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Alexander Nehamas
Born 22 March 1946
Athens, Greece
Era 21st century philosophy
Region Western Philosophy
School Postmodernism
Main interests
Ancient Greek philosophy, comparative literature, aesthetics

Alexander Nehamas (Greek: Αλέξανδρος Νεχαμάς; born 22 March 1946) is Professor of Philosophy and Edmund N. Carpenter, II Class of 1943 Professor in the Humanities at Princeton University, where he has taught since 1990, and a Fellow of the American Academy of Arts & Sciences. He works on Greek philosophy, aesthetics, Friedrich Nietzsche, Michel Foucault, and literary theory.

Biography[edit]

Nehamas was born in Athens, Greece in 1946. In 1964, he enrolled to Swarthmore College. He graduated in 1967 and completed his doctorate on Predication in Plato's Phaedo under the direction of Gregory Vlastos at Princeton in 1971. He taught at the University of Pittsburgh and the University of Pennsylvania before joining the Princeton faculty in 1990.[1]

Philosophy[edit]

His early work was on Platonic metaphysics and aesthetics as well as the philosophy of Socrates, but he gained a wider audience with his 1985 book Nietzsche: Life as Literature (Harvard University Press), in which he argued that Nietzsche thought of life and the world on the model of a literary text.[2] Nehamas has said, "The virtues of life are comparable to the virtues of good writing—style, connectedness, grace, elegance—and also, we must not forget, sometimes getting it right."[3] More recently, he has become well known for his view that philosophy should provide a form of life, as well as for his endorsement of the artistic value of television. This view also becomes evident in his book Only a Promise of Happiness. The title itself is later in this work used as one definition of beauty with reference to Stendhal. In that sense, beauty can be found in all media; as Nehamas claims in the same work: ″Aesthetic features are everywhere, but that has nothing to do with where the arts can be found. Works of art can be beautiful because everything can be beautiful, but that doesn't mean that anything can be a work of art.″ (p. 95). In 2008, he delivered the Gifford Lectures at the University of Edinburgh.[4]

Selected works[edit]

  • Nietzsche: Life as Literature, Cambridge: Harvard University Press (1985)
  • Symposium (translation, with Paul Woodruff) (1989)
  • The Art of Living: Socratic Reflections from Plato to Foucault (1998)
  • Virtues of Authenticity: Essays on Plato and Socrates (1999)
  • The Art of Living: Socratic Reflections from Plato to Foucault: University of California Press (2000)
  • Only a Promise of Happiness: The Place of Beauty in a World of Art (2008)

References[edit]

External links[edit]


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86 news items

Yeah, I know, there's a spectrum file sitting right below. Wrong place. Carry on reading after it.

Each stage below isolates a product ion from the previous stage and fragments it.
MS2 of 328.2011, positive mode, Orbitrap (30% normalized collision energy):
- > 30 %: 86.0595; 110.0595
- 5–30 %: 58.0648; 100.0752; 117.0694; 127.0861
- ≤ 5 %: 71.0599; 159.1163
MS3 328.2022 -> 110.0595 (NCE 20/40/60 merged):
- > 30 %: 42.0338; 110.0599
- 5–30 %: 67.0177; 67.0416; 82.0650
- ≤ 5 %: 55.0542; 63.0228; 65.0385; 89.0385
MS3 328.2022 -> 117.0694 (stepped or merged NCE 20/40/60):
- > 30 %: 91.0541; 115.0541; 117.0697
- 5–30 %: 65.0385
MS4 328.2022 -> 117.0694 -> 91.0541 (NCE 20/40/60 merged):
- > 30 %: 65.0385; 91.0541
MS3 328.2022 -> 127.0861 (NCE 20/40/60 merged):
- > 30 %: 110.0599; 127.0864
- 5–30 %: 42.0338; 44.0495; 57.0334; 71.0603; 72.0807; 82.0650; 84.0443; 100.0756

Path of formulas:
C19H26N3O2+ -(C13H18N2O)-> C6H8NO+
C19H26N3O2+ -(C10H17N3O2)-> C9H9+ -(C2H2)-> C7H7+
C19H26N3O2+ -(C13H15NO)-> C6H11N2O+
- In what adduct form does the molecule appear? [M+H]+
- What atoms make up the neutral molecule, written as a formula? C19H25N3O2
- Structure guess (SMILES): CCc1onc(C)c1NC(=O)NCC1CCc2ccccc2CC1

Princeton University

Princeton University
Mon, 07 Dec 2015 09:03:45 -0800

Alexander Nehamas, the Edmund N. Carpenter II Class of 1943 Professor of Humanities and a professor of philosophy and comparative literature, has taught at Princeton since 1990. He was born in Athens and speaks Greek, English, French, German and ...

UCR Today (press release)

UCR Today (press release)
Thu, 04 Feb 2016 12:57:35 -0800

3:30 p.m. – “Nietzsche, Truth and 'The Falsification Thesis',” Alexander Nehamas, Edmund N. Carpenter II Class of 1943 Professor in the Humanities, professor of philosophy and professor of comparative literature at Princeton University. The conference ...

The Observer Star

The Observer Star
Mon, 08 Feb 2016 19:35:39 -0800

Although rooted in Judaism, Christianity quickly came to absorb elements of Zoroastrianism (the ancient dualistic religion of Iran), some important features of pharaonic Egyptian religion, the religions of ancient Mesopotamia, and a number of Greco ...

EUROPP - European Politics and Policy (blog)

EUROPP - European Politics and Policy (blog)
Wed, 20 Jan 2016 03:16:24 -0800

Rather than a specific reading, I mention a discussion passed down through scholars such as Alexander Nehamas, who is widely known. Broader inclusions are offered as general knowledge and not as a suggestion that there is any historical inevitability ...

New York Times (blog)

New York Times (blog)
Sun, 29 Aug 2010 14:25:47 -0700

Alexander Nehamas is professor of philosophy and comparative literature and Edmund N. Carpenter, II, Class of 1943 Professor in the Humanities at Princeton University. He is the author of several works on Plato, Nietzsche, literary theory and ...

Greek Reporter

Greek Reporter
Thu, 27 Jan 2011 09:56:36 -0800

On Wednesday, the President of the Republic Karolos Papoulias received Alexander Nehamas, Professor of Philosophy at Princeton University. The distinguished professor was named Honorary Doctor of Aristotle University, of the Philosophy Department.

Times Higher Education

Times Higher Education
Wed, 18 Nov 2015 16:13:38 -0800

I met my best friend, the philosopher Alexander Nehamas, there, when he was in a student-written play I directed.” Prior to The Work of the Dead, which famously has been many years in the making, Laqueur published a number of other books, including ...

London Review of Books (subscription)

London Review of Books (subscription)
Wed, 08 Jul 2015 05:33:45 -0700

The hotel where I worked was called the Mykonos Grace. It was a whitewashed stucco building of 32 rooms. Most went for hundreds of euros a night – around what each of the staff made in a month. The cheapest rooms were at street level. An angry French ...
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